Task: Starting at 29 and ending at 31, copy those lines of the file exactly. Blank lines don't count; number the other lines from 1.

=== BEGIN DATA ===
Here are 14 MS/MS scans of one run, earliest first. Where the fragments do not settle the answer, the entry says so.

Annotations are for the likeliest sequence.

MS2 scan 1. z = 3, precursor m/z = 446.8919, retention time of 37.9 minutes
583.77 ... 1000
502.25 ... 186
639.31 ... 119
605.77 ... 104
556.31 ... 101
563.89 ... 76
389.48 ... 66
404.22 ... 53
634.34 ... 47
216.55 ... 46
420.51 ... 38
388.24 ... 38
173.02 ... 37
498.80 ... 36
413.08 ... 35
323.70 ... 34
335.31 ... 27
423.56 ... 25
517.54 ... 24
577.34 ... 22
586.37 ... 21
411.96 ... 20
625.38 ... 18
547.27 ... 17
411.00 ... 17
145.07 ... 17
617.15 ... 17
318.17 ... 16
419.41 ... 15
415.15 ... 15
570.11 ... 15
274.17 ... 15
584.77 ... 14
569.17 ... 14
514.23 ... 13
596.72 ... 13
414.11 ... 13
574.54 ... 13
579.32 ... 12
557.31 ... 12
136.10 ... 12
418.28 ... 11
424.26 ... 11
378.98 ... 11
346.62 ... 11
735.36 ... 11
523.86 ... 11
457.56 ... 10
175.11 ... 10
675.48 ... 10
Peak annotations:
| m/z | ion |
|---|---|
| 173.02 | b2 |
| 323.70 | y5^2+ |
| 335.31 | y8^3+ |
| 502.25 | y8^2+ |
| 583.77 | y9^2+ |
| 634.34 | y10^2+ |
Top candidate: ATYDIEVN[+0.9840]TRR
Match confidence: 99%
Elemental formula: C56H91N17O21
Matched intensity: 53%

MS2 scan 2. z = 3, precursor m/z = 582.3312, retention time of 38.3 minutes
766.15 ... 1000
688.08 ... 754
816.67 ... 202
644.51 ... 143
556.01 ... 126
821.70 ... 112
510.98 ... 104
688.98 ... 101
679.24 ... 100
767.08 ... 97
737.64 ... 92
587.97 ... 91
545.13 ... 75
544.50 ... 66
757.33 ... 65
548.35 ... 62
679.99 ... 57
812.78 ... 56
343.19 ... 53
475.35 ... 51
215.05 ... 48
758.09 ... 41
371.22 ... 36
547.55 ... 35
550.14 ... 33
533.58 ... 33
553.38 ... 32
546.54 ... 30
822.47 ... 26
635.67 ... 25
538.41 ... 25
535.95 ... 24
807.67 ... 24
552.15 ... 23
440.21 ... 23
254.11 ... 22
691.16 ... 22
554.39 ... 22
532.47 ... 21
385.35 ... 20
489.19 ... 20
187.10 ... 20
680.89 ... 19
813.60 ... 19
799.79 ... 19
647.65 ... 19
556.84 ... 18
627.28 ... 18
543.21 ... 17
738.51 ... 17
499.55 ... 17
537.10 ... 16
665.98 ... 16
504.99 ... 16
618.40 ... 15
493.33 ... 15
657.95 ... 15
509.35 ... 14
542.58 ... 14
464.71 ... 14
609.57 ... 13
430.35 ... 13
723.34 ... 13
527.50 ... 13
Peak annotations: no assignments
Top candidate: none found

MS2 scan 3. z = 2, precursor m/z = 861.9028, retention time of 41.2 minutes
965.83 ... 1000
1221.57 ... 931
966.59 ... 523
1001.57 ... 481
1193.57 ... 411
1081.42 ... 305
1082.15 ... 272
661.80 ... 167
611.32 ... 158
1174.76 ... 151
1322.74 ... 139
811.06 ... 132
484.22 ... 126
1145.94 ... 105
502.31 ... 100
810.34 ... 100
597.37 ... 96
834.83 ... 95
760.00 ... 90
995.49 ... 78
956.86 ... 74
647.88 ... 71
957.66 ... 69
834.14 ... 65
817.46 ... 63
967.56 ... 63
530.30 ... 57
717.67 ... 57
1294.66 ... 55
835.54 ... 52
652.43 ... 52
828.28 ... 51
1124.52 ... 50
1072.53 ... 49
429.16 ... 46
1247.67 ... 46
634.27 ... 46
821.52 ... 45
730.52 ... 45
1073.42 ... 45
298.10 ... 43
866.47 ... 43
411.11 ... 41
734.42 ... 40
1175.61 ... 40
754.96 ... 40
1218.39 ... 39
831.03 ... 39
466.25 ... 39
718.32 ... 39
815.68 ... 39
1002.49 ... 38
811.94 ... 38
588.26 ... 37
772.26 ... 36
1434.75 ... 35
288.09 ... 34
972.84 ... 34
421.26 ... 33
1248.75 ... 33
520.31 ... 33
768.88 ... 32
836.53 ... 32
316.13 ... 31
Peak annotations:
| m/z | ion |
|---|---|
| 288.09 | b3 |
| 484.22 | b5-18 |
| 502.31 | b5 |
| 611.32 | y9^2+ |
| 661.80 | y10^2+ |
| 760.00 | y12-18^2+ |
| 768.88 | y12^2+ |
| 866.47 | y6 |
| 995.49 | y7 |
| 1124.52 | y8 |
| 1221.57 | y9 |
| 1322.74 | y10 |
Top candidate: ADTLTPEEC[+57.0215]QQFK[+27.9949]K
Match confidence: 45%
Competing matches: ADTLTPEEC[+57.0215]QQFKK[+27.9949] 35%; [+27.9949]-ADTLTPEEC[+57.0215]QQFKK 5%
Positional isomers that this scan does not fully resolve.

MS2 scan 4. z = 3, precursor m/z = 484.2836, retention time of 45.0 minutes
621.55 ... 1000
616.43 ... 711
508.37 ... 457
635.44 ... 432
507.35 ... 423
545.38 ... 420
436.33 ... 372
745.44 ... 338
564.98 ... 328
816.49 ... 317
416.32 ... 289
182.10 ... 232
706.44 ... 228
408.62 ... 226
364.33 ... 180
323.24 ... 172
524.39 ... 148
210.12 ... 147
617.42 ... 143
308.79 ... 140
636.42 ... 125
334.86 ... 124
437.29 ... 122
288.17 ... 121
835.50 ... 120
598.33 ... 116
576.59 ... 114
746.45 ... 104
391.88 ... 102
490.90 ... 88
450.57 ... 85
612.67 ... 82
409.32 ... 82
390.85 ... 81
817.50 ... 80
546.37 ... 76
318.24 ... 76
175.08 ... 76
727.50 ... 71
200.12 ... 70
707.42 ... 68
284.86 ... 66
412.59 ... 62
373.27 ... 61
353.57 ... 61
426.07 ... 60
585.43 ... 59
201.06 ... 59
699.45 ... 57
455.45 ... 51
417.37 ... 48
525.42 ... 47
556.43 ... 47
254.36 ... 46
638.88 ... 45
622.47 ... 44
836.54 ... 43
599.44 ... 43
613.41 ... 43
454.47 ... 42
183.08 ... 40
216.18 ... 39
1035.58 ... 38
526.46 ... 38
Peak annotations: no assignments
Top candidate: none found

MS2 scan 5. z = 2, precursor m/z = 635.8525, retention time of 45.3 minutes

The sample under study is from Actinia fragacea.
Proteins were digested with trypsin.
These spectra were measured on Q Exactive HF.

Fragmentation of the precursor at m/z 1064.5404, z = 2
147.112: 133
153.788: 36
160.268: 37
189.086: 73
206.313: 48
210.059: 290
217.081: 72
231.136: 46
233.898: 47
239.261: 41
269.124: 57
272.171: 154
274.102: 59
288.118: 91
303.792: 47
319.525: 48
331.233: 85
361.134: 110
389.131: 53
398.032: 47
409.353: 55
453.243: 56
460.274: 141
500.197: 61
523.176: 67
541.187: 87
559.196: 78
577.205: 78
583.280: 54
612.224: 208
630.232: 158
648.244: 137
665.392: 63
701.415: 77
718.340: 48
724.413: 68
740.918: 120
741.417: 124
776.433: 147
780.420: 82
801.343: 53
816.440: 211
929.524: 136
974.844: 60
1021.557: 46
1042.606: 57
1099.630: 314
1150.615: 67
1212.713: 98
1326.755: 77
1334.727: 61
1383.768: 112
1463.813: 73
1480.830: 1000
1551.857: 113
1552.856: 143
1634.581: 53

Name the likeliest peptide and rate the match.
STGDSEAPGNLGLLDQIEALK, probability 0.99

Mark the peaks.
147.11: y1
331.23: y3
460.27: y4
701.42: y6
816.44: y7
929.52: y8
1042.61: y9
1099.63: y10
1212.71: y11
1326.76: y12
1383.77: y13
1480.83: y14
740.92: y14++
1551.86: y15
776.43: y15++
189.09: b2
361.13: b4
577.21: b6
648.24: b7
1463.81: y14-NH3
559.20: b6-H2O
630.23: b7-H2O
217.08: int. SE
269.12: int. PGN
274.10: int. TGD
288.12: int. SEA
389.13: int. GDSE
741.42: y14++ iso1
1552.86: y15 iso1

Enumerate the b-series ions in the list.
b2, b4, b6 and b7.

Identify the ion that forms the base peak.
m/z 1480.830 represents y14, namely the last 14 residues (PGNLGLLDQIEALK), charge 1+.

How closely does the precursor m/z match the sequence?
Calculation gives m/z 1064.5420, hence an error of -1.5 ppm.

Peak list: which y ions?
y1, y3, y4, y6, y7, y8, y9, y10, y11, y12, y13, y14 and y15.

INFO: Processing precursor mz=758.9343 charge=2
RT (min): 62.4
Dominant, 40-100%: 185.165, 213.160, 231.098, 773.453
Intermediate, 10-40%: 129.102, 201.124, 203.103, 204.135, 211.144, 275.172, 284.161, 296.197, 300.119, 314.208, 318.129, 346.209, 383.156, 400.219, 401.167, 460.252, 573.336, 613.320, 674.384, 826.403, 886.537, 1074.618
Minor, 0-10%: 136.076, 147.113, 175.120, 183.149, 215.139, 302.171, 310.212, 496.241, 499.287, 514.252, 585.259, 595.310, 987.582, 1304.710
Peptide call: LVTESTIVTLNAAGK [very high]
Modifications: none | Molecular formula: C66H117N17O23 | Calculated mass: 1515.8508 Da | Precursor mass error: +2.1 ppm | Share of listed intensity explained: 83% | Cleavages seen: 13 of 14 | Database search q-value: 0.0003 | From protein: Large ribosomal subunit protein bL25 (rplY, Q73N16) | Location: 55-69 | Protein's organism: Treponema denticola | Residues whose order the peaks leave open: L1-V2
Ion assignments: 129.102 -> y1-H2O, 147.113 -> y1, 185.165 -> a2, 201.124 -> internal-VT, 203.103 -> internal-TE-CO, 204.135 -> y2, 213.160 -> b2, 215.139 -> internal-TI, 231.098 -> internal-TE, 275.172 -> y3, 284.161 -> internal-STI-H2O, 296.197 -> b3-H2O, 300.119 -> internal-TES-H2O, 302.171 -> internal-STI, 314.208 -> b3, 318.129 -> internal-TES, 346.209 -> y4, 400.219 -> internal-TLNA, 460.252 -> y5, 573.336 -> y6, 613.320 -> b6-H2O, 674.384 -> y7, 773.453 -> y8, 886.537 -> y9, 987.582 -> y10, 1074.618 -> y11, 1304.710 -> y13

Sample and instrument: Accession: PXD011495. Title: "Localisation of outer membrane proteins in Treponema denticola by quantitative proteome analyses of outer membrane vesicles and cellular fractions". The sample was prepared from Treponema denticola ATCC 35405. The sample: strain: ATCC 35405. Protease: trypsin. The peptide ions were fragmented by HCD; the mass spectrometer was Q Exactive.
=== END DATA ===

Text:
145.07 ... 17
617.15 ... 17
318.17 ... 16